I’m all about dividends, but with a caveat: A company that pays a dividend must afford what it pays.

I spend considerable time vetting dividend-paying stocks. The question of affordability is first and foremost. Can the company afford the dividend to create shareholder value?

The question of affordability was first and foremost when I received a wire alert on Patriot National (NYSE: PN) this past November. Patriot National, a microcap provider of workers’ compensation programs for insurance companies, had declared a $2.50 per-share special dividend.

The special dividend was an attention-getter in both amount per share and yield. Patriot’s shares were trading at $6.85 when the dividend was declared. A $2.50 per-share dividend applied to a $6.85 share price creates a 36.5% yield. More than a third of the company’s market value was being returned to shareholders as a dividend.

Management further amplified the munificence by increasing Patriot National’s share-buyback program to $40 million from $15 million. Management was planning to return $115 million to shareholders through dividends and share buybacks.

I imagine that many Patriot National investors responded with a “YES!” or a “cha-ching!” upon reading the press release. After a cursory analysis of Patriot National’s financial statements (which required all of 10 minutes), I responded with “This is nuts.”

Borrowing for Patriot National Dividend

Patriot was generating roughly $200 million in annual sales. It had $91 million in cash and cash equivalents. Patriot National would need to borrow more money  ̶  much more  ̶  to fund the special dividend and the share buyback.

And it did. Remarkably (a euphemism for “stupidly”), a few intrepid lenders stepped up with full wallets splayed open ready to lend.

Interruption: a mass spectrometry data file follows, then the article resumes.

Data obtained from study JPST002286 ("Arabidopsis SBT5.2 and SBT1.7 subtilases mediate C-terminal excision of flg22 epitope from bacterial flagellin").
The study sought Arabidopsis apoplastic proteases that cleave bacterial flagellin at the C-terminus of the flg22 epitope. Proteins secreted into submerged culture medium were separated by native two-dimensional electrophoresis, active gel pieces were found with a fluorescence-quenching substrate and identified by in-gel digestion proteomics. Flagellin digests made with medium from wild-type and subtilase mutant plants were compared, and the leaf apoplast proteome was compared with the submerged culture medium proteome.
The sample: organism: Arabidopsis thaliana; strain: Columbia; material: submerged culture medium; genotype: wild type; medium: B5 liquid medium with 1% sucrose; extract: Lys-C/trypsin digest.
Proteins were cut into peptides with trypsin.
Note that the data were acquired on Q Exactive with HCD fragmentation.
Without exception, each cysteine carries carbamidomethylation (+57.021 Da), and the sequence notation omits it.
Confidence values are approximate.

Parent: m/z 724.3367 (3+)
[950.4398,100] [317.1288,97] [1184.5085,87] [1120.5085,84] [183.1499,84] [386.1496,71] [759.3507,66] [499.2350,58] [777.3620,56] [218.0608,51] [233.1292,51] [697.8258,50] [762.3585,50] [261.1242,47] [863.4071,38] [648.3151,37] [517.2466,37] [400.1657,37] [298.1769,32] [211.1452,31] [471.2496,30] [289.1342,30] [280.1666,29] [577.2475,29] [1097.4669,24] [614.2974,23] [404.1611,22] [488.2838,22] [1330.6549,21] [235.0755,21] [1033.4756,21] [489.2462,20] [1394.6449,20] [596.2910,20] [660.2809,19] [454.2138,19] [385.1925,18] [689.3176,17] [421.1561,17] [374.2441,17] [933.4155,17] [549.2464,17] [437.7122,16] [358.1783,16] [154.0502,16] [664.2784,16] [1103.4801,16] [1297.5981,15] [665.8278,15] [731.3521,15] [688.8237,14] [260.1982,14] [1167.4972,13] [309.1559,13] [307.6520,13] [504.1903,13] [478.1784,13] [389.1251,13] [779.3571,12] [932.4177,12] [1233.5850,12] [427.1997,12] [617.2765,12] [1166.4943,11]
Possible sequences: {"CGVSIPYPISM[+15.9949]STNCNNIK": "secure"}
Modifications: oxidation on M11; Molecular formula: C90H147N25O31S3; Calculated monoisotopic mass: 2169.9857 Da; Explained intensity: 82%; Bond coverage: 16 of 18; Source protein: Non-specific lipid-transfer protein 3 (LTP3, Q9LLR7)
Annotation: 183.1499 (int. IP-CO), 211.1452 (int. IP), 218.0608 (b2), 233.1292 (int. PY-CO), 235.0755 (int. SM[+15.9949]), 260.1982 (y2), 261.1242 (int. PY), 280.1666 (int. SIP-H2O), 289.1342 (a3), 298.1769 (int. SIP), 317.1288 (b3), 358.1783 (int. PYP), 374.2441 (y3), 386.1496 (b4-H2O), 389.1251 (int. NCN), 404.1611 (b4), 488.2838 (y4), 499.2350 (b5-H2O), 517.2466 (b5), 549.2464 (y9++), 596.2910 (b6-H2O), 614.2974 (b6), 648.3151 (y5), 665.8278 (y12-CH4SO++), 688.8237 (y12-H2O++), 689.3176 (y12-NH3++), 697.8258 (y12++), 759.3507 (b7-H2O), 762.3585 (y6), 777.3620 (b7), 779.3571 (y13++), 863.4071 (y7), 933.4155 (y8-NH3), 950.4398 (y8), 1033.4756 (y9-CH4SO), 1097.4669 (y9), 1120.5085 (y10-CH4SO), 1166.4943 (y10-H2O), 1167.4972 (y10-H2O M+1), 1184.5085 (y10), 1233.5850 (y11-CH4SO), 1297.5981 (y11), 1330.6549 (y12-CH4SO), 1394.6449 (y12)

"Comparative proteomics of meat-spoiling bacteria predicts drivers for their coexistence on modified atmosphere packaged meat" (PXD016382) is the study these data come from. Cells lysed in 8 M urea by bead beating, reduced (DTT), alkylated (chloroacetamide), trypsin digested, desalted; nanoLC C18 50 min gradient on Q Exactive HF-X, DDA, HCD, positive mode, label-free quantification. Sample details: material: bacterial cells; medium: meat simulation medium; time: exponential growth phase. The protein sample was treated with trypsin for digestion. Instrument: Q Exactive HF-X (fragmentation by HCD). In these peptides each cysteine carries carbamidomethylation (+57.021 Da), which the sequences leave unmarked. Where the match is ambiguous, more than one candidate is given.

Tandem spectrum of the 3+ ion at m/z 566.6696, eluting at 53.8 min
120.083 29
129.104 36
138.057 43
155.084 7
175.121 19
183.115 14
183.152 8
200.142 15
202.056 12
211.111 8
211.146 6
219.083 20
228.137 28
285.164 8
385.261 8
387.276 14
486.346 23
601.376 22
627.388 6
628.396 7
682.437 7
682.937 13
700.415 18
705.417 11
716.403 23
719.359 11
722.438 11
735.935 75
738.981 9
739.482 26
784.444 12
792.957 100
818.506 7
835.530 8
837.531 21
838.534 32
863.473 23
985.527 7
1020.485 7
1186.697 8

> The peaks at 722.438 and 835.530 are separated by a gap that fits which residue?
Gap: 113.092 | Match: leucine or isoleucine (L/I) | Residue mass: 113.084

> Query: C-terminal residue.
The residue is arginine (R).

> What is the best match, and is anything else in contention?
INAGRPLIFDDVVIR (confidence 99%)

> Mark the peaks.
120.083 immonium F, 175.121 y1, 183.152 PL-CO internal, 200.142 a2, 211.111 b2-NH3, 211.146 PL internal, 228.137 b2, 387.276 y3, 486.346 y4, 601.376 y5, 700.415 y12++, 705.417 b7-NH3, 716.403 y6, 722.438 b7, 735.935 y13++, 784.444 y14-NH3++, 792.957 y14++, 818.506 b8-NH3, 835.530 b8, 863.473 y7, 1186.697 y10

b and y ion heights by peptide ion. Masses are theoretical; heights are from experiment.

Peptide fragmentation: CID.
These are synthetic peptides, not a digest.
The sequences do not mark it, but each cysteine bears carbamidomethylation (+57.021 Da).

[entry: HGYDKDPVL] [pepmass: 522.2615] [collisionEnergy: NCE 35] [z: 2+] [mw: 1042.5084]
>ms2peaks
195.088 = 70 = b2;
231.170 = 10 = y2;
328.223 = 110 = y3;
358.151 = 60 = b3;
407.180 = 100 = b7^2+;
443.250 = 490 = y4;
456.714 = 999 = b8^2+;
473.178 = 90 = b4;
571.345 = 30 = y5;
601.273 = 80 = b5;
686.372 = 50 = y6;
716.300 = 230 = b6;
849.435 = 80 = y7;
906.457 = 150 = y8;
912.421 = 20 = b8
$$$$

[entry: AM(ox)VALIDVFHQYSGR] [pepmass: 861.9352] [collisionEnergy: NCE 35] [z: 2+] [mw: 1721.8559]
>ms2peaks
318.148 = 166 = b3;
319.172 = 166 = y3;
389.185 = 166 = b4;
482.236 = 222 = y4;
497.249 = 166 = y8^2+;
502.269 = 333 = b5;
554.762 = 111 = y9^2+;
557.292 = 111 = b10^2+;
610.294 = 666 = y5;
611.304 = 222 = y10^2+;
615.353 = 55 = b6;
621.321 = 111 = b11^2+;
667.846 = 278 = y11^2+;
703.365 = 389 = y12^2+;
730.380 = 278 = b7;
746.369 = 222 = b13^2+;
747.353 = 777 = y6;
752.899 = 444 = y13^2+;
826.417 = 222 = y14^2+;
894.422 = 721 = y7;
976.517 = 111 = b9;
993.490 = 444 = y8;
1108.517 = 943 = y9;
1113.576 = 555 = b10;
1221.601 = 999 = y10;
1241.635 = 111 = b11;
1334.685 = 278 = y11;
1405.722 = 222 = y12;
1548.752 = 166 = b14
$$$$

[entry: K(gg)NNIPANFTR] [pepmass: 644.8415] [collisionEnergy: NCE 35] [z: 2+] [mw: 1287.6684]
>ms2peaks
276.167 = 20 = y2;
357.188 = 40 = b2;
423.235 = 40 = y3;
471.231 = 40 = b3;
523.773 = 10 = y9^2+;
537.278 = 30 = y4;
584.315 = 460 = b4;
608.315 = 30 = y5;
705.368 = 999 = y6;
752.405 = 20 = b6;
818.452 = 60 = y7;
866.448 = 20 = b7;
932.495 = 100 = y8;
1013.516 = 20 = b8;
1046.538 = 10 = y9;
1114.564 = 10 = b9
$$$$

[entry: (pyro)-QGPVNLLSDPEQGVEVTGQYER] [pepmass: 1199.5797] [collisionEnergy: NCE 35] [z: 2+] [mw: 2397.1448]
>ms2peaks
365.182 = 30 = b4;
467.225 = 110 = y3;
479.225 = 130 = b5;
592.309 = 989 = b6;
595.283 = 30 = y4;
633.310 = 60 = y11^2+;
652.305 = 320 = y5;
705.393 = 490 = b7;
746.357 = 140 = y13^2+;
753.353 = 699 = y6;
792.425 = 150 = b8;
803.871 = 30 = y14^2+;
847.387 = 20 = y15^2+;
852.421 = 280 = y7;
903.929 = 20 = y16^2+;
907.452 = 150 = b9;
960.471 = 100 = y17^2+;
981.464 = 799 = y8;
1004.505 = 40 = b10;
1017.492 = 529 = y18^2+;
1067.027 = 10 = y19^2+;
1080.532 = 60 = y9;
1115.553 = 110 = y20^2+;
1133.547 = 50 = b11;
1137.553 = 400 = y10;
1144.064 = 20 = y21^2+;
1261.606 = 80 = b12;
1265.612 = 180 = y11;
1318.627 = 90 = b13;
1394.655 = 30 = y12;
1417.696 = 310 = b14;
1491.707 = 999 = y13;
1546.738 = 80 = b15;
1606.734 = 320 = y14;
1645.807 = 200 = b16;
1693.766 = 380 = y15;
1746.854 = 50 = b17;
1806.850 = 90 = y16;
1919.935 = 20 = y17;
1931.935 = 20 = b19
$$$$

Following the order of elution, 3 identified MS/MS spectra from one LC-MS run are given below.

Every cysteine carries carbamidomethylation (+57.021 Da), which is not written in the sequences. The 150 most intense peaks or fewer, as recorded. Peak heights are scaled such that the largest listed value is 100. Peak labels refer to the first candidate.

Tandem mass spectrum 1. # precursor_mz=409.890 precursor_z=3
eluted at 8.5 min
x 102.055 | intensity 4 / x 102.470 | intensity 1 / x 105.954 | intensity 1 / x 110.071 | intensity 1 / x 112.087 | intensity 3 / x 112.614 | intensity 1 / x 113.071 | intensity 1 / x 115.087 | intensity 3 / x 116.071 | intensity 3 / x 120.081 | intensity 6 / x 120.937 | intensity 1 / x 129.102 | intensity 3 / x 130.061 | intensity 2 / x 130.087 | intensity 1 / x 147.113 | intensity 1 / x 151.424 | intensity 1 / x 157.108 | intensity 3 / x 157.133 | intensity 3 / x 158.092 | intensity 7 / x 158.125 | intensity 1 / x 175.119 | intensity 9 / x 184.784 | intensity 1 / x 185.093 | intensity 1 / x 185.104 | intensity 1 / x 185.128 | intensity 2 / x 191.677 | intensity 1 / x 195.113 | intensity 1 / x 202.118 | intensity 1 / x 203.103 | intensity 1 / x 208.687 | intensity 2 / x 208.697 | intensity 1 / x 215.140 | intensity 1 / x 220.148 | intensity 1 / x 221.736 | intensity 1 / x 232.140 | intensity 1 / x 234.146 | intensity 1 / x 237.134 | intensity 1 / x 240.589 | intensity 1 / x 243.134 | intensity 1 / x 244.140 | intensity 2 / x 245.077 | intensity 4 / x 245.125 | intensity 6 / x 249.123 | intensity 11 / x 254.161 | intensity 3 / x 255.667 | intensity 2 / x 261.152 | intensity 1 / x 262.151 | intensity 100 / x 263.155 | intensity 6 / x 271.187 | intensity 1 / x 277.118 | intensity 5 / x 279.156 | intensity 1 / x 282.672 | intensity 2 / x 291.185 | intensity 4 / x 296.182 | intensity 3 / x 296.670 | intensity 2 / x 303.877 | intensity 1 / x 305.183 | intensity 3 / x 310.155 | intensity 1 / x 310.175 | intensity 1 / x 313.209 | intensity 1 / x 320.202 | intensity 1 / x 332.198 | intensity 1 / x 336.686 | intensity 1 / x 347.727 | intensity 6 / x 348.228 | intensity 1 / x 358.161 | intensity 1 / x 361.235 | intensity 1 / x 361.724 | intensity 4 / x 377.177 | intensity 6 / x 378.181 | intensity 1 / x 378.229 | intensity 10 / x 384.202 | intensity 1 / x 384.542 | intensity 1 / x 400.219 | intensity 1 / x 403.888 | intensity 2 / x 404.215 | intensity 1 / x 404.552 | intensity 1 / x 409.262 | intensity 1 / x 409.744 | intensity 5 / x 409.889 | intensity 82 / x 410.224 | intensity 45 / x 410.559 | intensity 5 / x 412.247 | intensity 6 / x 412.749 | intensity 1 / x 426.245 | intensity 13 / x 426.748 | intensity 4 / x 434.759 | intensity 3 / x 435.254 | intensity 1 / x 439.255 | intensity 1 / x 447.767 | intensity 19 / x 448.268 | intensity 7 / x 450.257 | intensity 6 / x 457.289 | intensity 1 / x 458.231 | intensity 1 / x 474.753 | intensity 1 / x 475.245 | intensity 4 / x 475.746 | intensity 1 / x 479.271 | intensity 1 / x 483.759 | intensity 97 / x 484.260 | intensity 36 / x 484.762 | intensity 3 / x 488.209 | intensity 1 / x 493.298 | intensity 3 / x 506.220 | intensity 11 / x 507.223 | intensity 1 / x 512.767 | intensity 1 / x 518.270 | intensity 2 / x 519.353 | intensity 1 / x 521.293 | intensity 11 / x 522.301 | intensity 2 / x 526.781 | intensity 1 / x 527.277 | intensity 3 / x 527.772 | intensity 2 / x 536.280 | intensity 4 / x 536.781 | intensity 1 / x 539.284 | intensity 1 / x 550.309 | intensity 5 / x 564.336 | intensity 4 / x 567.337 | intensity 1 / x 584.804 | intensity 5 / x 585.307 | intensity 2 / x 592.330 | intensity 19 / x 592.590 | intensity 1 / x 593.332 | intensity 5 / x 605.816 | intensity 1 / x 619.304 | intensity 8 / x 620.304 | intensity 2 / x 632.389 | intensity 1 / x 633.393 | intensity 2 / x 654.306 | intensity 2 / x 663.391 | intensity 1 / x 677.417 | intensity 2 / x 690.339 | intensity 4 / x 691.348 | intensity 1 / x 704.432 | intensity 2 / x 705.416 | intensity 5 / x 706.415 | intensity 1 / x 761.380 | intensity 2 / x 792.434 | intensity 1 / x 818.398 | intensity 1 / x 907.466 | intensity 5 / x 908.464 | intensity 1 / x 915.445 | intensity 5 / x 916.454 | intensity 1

The same press release announcing the special dividend also announced the source of borrowing. Patriot National had established a $30 million revolving credit facilities and a $250-million term-loan facility led by Cerberus Business Finance, LLC.

What was the attraction from the lenders’ standpoint?

A spotty earnings record, uneven growth, irregular cash flows, and a short operating history as a publicly traded entity. (A cursory skimming of the 10-K for 2015  ̶  the 2016 10-K isn’t posted on the SEC website  ̶  also pointed to eyebrow-raising dealings between the company CEO, his investment companies, and Patriot National.)

Patriot National had gone public less than two years before the special dividend was declared at $13.50 a share. Now it was issuing a $2.50 special dividend on a share price that was half the IPO amount.

What could go wrong?

Investors who had performed more than my 10 minutes of analysis knew a lot could go wrong. They went to work. They filed a request for a restraining order on the special-dividend payment. Unfortunately for them, the restraining order was lifted and the Patriot National dividend was paid.

A slew of lawsuits ensued. No institutional investor saw merit in the special dividend and the share-buyback program. When these institutional investors weren’t contacting their legal counsel to file a lawsuit, they were calling their broker to sell Patriot National shares.

In July, Patriot National’s board of directors accepted the resignation of company founder, CEO, and benefactor of the special dividend, Steven M. Mariano. I’ll let other investors decide whether this was good or bad.

The Stock Price Tanks

As for that $6.85 share price that prevailed when the Patriot National dividend was declared, it had been sold down to under $2. The selling pressure didn’t cease when Mariano ceased being an officer. Patriot National shares trade at $1 today. Patriot National risks delisting from the NYSE.

So much for the special dividend and the enhanced share-buyback program creating value.

Patriot National’s market cap has shrunk to the microcap $26 million we see today from a small-cap $205 million we saw last November. The debt obligation holds steady. Patriot National has $231.5 million in long-term debt against $26 million of equity capital and $92 million in cash and cash equivalents.

Yes, I like dividends as much as anyone, but only if they have the proper provenance to create value for shareholders. As Patriot National proves, not all do.

Published by Wyatt Investment Research at